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Adaptive clothing for people with disabilities

Independent mobility consultant Helen Dolphin became disabled aged 22, after her limbs were amputated due to meningococcal septicaemia. When Helen first became disabled she ‘lived in tracksuit bottoms’ as these were the only trousers she could put on unaided. Nowadays, the fashion industry is starting to address the needs of disabled consumers with new adaptive clothing ranges. In this article, Helen explores the mainstream retailers who have created clothing lines with disabled people in mind.

When I first became disabled, I pretty much lived in tracksuit bottoms. This wasn’t because I particularly liked them, they were the only trousers I could put on myself as I found buttons and zips pretty much impossible. However, as soon as I went back to work, I needed a slightly more sophisticated look than a baggy tracksuit and so I needed to find a way to wear clothes with fastenings. Fortunately, my mum is pretty nifty with a sewing needle and by adding large rings to zips and replacing buttons with hooks and eyes or Velcro I was suddenly able to wear a greater variety of outfits.

Although there are companies who design clothes specifically for wheelchair users, I have never found these clothes much use for me, as when I get out of my wheelchair, they can look a little odd, as the clothes are generally designed for people who only ever sit. However, it seems that some main stream stores have finally realised that bringing out clothing ranges for people with disabilities is a good idea and recently Marks and Spencer’s (M&S) became the first high street retailer to launch daywear for children with sensory and physical disabilities.

This clothing range from M&S is called “easy dressing” and is designed to make getting dressed less stressful for children and their parents. The clothing range, which is modelled by children with disabilities such as Down’s syndrome, cerebral palsy and hip dysplasia, includes clothes made with extra space for casts as well as ones with discreet pockets for feeding tubes. Many of the clothes have been made in soft materials, with as few seams as possible and hidden care labels so that they won’t irritate sensitive skin. As someone who loves a bit of glitter, I was pleased to see that M&S has even managed to find some non-scratchy sequins.

Adaptive clothing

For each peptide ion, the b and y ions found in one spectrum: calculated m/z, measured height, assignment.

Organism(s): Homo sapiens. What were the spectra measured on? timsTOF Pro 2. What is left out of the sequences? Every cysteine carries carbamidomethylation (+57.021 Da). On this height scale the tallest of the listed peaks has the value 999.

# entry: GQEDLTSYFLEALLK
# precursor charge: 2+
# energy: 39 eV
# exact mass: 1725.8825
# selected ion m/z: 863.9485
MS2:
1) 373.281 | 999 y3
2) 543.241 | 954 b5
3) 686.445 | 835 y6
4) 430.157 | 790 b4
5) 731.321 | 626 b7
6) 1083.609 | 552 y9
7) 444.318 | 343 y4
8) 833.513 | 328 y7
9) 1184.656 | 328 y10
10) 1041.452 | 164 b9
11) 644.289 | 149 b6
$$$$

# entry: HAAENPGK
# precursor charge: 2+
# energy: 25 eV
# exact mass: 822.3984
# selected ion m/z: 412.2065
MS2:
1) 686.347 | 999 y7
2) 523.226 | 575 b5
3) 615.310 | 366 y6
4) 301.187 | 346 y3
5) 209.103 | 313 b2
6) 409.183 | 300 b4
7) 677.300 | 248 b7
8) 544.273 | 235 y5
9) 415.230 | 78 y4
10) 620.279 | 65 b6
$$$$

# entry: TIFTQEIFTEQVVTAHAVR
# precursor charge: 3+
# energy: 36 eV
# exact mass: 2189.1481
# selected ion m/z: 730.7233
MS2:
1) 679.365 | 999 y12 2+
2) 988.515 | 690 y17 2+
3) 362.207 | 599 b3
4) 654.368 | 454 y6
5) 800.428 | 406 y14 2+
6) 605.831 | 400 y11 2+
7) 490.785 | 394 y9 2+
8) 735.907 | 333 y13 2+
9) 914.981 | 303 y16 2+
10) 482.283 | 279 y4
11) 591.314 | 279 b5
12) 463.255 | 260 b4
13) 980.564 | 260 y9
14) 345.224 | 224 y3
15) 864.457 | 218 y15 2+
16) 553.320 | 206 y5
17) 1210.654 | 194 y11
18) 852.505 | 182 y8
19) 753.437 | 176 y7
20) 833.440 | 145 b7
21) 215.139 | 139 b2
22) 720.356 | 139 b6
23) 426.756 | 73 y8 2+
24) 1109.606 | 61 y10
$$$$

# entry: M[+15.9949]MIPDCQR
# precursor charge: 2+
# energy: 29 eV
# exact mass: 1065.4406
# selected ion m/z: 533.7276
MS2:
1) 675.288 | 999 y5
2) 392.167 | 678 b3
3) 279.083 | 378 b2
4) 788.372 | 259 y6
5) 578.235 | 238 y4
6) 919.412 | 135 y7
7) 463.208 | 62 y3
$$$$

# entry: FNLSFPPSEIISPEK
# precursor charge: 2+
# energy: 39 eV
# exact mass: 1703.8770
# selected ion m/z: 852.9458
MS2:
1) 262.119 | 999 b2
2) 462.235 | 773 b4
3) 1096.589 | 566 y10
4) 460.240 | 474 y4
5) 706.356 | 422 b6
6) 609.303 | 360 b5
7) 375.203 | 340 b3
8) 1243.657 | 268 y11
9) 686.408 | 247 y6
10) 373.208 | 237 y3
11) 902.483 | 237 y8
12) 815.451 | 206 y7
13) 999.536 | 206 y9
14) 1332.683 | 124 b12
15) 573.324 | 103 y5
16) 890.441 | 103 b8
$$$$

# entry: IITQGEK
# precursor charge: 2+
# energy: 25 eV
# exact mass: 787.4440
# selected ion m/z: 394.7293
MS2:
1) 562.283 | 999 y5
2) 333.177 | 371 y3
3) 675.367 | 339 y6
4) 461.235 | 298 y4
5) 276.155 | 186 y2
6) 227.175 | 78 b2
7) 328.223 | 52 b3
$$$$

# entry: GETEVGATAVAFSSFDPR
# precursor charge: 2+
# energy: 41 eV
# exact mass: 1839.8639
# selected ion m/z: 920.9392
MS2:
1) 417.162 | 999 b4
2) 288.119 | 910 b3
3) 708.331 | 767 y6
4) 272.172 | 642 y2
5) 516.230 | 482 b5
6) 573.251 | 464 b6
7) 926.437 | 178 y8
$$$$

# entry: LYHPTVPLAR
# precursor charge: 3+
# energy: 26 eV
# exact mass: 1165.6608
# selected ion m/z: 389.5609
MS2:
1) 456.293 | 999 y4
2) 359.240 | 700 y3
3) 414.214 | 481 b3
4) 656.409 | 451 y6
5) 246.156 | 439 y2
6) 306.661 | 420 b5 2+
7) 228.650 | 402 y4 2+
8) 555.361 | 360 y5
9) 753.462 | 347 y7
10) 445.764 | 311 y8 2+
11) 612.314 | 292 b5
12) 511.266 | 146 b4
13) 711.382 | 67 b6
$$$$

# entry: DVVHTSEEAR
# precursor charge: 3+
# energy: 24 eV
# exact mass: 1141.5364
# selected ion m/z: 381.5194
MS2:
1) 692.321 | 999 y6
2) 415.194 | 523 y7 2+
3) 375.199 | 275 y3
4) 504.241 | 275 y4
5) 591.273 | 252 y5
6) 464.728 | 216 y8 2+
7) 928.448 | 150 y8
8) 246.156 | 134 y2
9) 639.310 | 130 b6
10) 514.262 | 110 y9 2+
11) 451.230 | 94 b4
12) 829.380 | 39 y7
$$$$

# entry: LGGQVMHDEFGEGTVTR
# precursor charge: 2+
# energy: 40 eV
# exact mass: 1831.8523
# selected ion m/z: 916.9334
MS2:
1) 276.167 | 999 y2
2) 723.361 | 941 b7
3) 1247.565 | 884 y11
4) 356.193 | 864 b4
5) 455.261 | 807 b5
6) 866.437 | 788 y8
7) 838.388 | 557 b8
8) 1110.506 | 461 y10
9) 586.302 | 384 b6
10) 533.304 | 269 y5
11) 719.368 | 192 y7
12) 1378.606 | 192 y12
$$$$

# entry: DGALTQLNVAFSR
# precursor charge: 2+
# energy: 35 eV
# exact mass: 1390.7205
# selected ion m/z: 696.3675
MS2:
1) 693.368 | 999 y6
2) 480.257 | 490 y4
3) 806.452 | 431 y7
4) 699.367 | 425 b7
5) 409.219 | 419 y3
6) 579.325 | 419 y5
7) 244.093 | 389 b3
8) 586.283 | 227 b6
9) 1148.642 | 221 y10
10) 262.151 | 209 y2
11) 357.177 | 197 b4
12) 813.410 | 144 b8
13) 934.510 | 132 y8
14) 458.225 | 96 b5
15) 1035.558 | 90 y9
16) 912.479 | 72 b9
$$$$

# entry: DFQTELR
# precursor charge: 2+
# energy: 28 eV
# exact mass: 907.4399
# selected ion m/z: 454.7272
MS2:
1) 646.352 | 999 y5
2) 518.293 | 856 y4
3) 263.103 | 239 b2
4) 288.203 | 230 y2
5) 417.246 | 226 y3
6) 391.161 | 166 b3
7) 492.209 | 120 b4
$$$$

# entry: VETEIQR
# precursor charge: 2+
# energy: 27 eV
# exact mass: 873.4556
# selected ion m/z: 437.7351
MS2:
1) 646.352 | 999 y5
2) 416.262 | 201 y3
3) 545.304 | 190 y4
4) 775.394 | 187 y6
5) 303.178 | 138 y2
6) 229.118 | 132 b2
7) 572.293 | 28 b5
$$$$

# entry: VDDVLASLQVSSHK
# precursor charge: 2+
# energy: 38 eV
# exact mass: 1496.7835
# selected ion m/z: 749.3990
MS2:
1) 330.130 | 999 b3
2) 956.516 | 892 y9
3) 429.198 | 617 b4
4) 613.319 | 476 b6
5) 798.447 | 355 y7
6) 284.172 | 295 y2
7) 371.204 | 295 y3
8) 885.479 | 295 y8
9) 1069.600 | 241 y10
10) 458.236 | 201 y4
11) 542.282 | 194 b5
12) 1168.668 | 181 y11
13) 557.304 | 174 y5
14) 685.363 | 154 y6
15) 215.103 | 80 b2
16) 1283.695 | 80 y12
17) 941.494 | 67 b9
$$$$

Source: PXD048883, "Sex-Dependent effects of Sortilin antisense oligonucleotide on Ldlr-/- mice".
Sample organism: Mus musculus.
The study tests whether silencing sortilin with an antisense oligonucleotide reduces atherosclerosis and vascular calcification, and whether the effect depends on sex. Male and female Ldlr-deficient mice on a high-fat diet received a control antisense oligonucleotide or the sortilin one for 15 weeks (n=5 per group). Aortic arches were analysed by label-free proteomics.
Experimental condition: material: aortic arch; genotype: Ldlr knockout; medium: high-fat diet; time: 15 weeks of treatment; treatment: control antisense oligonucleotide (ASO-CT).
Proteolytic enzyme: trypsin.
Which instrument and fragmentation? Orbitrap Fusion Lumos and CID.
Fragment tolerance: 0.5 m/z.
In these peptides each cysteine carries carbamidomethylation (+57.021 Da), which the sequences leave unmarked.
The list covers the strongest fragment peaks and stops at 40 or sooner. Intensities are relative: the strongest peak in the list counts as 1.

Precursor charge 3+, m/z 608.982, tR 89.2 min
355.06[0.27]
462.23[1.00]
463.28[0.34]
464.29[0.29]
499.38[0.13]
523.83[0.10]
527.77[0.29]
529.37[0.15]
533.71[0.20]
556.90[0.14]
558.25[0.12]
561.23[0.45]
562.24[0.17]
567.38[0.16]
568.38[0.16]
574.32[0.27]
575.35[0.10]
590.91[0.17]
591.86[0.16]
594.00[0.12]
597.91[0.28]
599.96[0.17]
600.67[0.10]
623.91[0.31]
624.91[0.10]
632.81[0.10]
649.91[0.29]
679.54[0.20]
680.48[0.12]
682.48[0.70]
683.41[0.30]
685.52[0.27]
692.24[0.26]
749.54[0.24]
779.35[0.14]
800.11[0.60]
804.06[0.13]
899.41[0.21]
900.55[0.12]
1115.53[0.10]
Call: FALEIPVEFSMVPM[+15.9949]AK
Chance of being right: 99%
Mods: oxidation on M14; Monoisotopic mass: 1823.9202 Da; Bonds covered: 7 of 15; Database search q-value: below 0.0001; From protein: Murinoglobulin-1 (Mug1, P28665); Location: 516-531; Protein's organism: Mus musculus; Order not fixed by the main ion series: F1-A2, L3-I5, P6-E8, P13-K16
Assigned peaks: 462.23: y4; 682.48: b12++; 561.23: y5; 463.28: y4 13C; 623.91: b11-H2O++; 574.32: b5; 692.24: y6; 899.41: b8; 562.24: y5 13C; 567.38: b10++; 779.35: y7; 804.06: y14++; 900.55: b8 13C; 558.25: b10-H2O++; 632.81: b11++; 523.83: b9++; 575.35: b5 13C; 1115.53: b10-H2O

© Marks and Spencer

Looking at the M&S Facebook page, many parents have written positive comments about the clothes. As a disabled parent I will also be investigating this range to see if there are any clothes that will help me dress my son a bit more easily. Although M&S is more expensive than supermarket clothing ranges and some other budget high street brands, they have tried to ensure this range is no more expensive than their other children’s clothes. I am hopeful that M&S expand this line to include “easy dressing” ranges for adults too.

While M&S has received many compliments for “leading the way” towards more inclusive fashion, they were not the first mainstream brand to open its eyes to the needs of disabled people.

In 2017 Tommy Hilfiger launched a collection of adaptive clothing in the US. This followed their launch of an adaptive clothing range for children in 2016. Their clothes feature adaptations such as magnetic buttons, adjustable hems (to open larger at the leg), easy-open necklines, adjustable waists and one-handed zips. Looking at the trousers, the way they have been designed to open looks almost identical to what my mum does for me, as a piece of Velcro has been inserted behind the button. This range will go on sale in the UK sometime this year.

Last summer, the online retailer Asos launched a wheelchair-friendly tye-dye jumpsuit, which was designed with the festival season in mind. It had rave reviews on social media so hopefully Asos will look to extend their range for disabled shoppers.

In 2015, Nike launched its FlyEase shoes which were targeting at disabled people who found tying and untying shoelaces difficult. These shoes were developed after an American high-school student with cerebral palsy, wrote a letter to the company explaining how he had worn Nike basketball shoes all his life as they gave him the ankle support he needed but he had to get someone else to tie his shoelaces. The result of his letter was the FlyEase shoes.

Little by little, it seems that clothing brands are realising that not everybody fits into standard clothes and with a bit of thought and imagination they have access to previously untapped markets. From my own point of view, the ability to buy something off the peg, which actually meets my needs, is really quite exciting. Although most of the brands currently producing adaptive ranges tend to be more expensive, I’m hopeful that the supermarkets and more budget friendly brands will soon follow suit.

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Image Credits

Header Image: Tommy Adaptive © Tommy Hilfiger® (www.tommy.com/en/tommy-adaptive)

Easy Dressing range © Marks and Spencer (www.marksandspencer.com)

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